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Trump says U.S. and China reach partial trade agreement

This illustration shows George Washington and Mao Zedong as they appear on currency
Illustration: Axios Visuals

President Trump said the U.S. and China reached a partial trade deal on Friday that included an agreement from the U.S. to suspend a planned 30% tariff spike on Oct. 15, while China will buy $40-50 billion worth of U.S. agricultural goods.

Why it matters: The ceasefire comes as the U.S. economy is showing signs of weakness as a result of the trade war — threatening the economic gains Trump has counted on to carry him to re-election in 2020.

Where it stands: Trump described the partial trade agreement — which could be signed by both countries in November — as a "phase 1" deal in the Oval Office on Friday, according to multiple reports.

  • The stock market rallied earlier in the day on news of the ceasefire, but gains faded slightly after news of the partial deal.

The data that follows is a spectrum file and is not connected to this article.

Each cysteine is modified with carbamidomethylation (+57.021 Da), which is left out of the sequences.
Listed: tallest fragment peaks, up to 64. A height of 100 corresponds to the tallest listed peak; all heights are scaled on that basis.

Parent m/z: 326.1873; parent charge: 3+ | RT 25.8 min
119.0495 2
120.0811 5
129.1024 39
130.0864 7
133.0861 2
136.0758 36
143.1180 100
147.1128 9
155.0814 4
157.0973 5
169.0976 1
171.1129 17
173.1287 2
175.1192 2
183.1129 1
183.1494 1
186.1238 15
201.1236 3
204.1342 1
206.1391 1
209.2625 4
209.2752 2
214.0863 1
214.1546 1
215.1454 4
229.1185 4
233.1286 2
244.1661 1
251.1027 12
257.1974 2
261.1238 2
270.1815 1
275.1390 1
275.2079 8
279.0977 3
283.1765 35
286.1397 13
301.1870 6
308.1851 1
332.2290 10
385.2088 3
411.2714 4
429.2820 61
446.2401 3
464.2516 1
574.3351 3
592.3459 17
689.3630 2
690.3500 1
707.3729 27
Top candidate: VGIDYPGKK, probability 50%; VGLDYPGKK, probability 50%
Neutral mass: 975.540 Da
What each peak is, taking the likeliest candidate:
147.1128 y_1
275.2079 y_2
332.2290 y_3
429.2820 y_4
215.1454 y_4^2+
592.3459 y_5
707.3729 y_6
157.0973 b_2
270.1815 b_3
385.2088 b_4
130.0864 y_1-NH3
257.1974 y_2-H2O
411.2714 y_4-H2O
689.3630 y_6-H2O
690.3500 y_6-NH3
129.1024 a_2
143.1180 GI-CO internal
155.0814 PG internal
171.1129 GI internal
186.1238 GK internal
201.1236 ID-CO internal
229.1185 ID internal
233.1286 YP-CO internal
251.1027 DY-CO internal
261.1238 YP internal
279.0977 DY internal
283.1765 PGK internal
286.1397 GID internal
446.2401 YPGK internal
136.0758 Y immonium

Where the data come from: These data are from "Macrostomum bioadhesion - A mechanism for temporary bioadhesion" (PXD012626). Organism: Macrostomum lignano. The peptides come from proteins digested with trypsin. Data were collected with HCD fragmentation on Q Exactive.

• There's no final decision on whether or not the Trump administration will move forward with imposing the previously announced tariffs on Dec. 15.
  • Trump said the talks "made very good progress on technology transfer" and said the U.S. and China reached "an agreement on intellectual property."

The bottom line: Tariffs imposed by Trump on China's imports have cost the U.S. $26.3 billion, and the battle over China's trade surplus and technology ambitions has disrupted global trade. Economists warn that a final settlement might take years.

Go deeper: The cost of Trump's tariffs

Editor's note: This story has been corrected to reflect that China is anticipated to buy $40-50 billion worth of U.S. agricultural goods, not million.